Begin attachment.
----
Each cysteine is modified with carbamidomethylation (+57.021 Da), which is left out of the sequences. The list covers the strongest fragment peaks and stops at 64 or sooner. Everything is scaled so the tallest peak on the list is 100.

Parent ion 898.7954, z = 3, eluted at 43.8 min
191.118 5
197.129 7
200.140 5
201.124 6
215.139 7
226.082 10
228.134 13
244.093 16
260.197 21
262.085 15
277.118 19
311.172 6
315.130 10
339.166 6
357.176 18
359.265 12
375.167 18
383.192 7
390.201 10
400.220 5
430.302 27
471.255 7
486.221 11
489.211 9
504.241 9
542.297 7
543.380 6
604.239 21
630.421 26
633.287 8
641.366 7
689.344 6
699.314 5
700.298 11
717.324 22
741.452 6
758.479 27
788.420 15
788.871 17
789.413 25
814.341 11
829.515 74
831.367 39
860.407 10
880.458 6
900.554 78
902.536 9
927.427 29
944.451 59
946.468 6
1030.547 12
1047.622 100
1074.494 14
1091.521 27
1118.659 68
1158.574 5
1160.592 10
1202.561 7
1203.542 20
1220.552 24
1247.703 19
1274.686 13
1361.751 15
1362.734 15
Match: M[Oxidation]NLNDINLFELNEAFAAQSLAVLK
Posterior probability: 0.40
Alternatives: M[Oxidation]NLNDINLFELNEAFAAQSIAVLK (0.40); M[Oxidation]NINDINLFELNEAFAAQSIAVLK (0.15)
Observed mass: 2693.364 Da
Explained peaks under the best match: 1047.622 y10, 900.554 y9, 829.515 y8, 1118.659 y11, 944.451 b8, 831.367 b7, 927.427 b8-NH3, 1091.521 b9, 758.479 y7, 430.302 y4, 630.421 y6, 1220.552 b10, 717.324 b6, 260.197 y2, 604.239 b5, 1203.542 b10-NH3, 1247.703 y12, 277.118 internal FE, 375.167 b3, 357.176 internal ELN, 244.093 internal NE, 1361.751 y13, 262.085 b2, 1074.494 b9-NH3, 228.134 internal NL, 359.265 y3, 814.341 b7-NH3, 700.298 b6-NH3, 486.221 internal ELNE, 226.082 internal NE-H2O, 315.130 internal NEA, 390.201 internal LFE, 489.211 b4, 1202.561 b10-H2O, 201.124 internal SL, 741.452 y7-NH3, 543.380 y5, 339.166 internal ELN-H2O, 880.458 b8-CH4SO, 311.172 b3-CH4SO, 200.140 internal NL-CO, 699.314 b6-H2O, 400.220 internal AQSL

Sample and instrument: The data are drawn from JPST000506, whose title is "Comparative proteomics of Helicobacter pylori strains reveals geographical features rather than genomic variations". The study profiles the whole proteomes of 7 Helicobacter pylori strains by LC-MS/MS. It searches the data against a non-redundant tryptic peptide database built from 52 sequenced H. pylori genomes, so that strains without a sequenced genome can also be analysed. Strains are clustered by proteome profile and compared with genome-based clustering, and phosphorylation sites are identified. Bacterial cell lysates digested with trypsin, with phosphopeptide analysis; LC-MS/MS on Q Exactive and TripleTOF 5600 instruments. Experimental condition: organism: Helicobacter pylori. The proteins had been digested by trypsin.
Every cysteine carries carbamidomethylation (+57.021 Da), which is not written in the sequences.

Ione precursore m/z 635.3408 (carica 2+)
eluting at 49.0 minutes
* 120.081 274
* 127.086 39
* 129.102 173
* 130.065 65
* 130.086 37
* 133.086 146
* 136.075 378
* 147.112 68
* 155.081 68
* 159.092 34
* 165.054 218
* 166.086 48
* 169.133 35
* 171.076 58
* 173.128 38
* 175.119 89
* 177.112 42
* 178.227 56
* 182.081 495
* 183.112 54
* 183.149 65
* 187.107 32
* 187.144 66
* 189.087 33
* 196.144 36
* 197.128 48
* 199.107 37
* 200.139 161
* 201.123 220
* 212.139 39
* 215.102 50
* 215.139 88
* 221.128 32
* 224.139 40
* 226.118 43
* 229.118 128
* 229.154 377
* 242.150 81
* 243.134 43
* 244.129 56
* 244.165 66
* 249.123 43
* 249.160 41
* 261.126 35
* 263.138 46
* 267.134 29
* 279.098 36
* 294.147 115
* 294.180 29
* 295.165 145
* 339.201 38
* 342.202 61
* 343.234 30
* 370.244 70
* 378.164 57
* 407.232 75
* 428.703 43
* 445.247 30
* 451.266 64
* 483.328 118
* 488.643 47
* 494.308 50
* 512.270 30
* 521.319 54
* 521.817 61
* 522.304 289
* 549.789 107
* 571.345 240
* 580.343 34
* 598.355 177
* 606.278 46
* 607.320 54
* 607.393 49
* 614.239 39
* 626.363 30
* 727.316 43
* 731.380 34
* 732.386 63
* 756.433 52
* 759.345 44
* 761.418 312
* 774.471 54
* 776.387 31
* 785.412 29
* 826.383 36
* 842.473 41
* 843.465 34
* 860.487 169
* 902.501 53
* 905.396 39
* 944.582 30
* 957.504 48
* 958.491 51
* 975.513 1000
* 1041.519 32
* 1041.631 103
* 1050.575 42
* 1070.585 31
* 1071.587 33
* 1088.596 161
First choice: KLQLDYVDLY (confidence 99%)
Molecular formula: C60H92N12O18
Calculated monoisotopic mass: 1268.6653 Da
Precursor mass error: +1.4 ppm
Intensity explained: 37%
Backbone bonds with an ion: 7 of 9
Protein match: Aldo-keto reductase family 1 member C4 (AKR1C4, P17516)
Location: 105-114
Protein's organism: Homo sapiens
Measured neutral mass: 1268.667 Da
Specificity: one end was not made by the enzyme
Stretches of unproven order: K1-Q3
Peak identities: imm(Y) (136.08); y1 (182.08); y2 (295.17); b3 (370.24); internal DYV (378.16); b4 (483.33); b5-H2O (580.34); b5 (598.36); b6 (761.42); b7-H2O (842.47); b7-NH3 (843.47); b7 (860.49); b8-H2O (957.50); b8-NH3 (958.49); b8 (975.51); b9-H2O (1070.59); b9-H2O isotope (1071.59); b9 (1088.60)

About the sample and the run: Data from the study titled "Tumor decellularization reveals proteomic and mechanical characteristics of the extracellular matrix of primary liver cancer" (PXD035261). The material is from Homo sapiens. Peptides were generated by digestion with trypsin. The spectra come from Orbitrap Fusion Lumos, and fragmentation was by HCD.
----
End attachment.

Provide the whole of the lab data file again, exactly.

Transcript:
Each cysteine is modified with carbamidomethylation (+57.021 Da), which is left out of the sequences. The list covers the strongest fragment peaks and stops at 64 or sooner. Everything is scaled so the tallest peak on the list is 100.

Parent ion 898.7954, z = 3, eluted at 43.8 min
191.118 5
197.129 7
200.140 5
201.124 6
215.139 7
226.082 10
228.134 13
244.093 16
260.197 21
262.085 15
277.118 19
311.172 6
315.130 10
339.166 6
357.176 18
359.265 12
375.167 18
383.192 7
390.201 10
400.220 5
430.302 27
471.255 7
486.221 11
489.211 9
504.241 9
542.297 7
543.380 6
604.239 21
630.421 26
633.287 8
641.366 7
689.344 6
699.314 5
700.298 11
717.324 22
741.452 6
758.479 27
788.420 15
788.871 17
789.413 25
814.341 11
829.515 74
831.367 39
860.407 10
880.458 6
900.554 78
902.536 9
927.427 29
944.451 59
946.468 6
1030.547 12
1047.622 100
1074.494 14
1091.521 27
1118.659 68
1158.574 5
1160.592 10
1202.561 7
1203.542 20
1220.552 24
1247.703 19
1274.686 13
1361.751 15
1362.734 15
Match: M[Oxidation]NLNDINLFELNEAFAAQSLAVLK
Posterior probability: 0.40
Alternatives: M[Oxidation]NLNDINLFELNEAFAAQSIAVLK (0.40); M[Oxidation]NINDINLFELNEAFAAQSIAVLK (0.15)
Observed mass: 2693.364 Da
Explained peaks under the best match: 1047.622 y10, 900.554 y9, 829.515 y8, 1118.659 y11, 944.451 b8, 831.367 b7, 927.427 b8-NH3, 1091.521 b9, 758.479 y7, 430.302 y4, 630.421 y6, 1220.552 b10, 717.324 b6, 260.197 y2, 604.239 b5, 1203.542 b10-NH3, 1247.703 y12, 277.118 internal FE, 375.167 b3, 357.176 internal ELN, 244.093 internal NE, 1361.751 y13, 262.085 b2, 1074.494 b9-NH3, 228.134 internal NL, 359.265 y3, 814.341 b7-NH3, 700.298 b6-NH3, 486.221 internal ELNE, 226.082 internal NE-H2O, 315.130 internal NEA, 390.201 internal LFE, 489.211 b4, 1202.561 b10-H2O, 201.124 internal SL, 741.452 y7-NH3, 543.380 y5, 339.166 internal ELN-H2O, 880.458 b8-CH4SO, 311.172 b3-CH4SO, 200.140 internal NL-CO, 699.314 b6-H2O, 400.220 internal AQSL

Sample and instrument: The data are drawn from JPST000506, whose title is "Comparative proteomics of Helicobacter pylori strains reveals geographical features rather than genomic variations". The study profiles the whole proteomes of 7 Helicobacter pylori strains by LC-MS/MS. It searches the data against a non-redundant tryptic peptide database built from 52 sequenced H. pylori genomes, so that strains without a sequenced genome can also be analysed. Strains are clustered by proteome profile and compared with genome-based clustering, and phosphorylation sites are identified. Bacterial cell lysates digested with trypsin, with phosphopeptide analysis; LC-MS/MS on Q Exactive and TripleTOF 5600 instruments. Experimental condition: organism: Helicobacter pylori. The proteins had been digested by trypsin.
Every cysteine carries carbamidomethylation (+57.021 Da), which is not written in the sequences.

Ione precursore m/z 635.3408 (carica 2+)
eluting at 49.0 minutes
* 120.081 274
* 127.086 39
* 129.102 173
* 130.065 65
* 130.086 37
* 133.086 146
* 136.075 378
* 147.112 68
* 155.081 68
* 159.092 34
* 165.054 218
* 166.086 48
* 169.133 35
* 171.076 58
* 173.128 38
* 175.119 89
* 177.112 42
* 178.227 56
* 182.081 495
* 183.112 54
* 183.149 65
* 187.107 32
* 187.144 66
* 189.087 33
* 196.144 36
* 197.128 48
* 199.107 37
* 200.139 161
* 201.123 220
* 212.139 39
* 215.102 50
* 215.139 88
* 221.128 32
* 224.139 40
* 226.118 43
* 229.118 128
* 229.154 377
* 242.150 81
* 243.134 43
* 244.129 56
* 244.165 66
* 249.123 43
* 249.160 41
* 261.126 35
* 263.138 46
* 267.134 29
* 279.098 36
* 294.147 115
* 294.180 29
* 295.165 145
* 339.201 38
* 342.202 61
* 343.234 30
* 370.244 70
* 378.164 57
* 407.232 75
* 428.703 43
* 445.247 30
* 451.266 64
* 483.328 118
* 488.643 47
* 494.308 50
* 512.270 30
* 521.319 54
* 521.817 61
* 522.304 289
* 549.789 107
* 571.345 240
* 580.343 34
* 598.355 177
* 606.278 46
* 607.320 54
* 607.393 49
* 614.239 39
* 626.363 30
* 727.316 43
* 731.380 34
* 732.386 63
* 756.433 52
* 759.345 44
* 761.418 312
* 774.471 54
* 776.387 31
* 785.412 29
* 826.383 36
* 842.473 41
* 843.465 34
* 860.487 169
* 902.501 53
* 905.396 39
* 944.582 30
* 957.504 48
* 958.491 51
* 975.513 1000
* 1041.519 32
* 1041.631 103
* 1050.575 42
* 1070.585 31
* 1071.587 33
* 1088.596 161
First choice: KLQLDYVDLY (confidence 99%)
Molecular formula: C60H92N12O18
Calculated monoisotopic mass: 1268.6653 Da
Precursor mass error: +1.4 ppm
Intensity explained: 37%
Backbone bonds with an ion: 7 of 9
Protein match: Aldo-keto reductase family 1 member C4 (AKR1C4, P17516)
Location: 105-114
Protein's organism: Homo sapiens
Measured neutral mass: 1268.667 Da
Specificity: one end was not made by the enzyme
Stretches of unproven order: K1-Q3
Peak identities: imm(Y) (136.08); y1 (182.08); y2 (295.17); b3 (370.24); internal DYV (378.16); b4 (483.33); b5-H2O (580.34); b5 (598.36); b6 (761.42); b7-H2O (842.47); b7-NH3 (843.47); b7 (860.49); b8-H2O (957.50); b8-NH3 (958.49); b8 (975.51); b9-H2O (1070.59); b9-H2O isotope (1071.59); b9 (1088.60)

About the sample and the run: Data from the study titled "Tumor decellularization reveals proteomic and mechanical characteristics of the extracellular matrix of primary liver cancer" (PXD035261). The material is from Homo sapiens. Peptides were generated by digestion with trypsin. The spectra come from Orbitrap Fusion Lumos, and fragmentation was by HCD.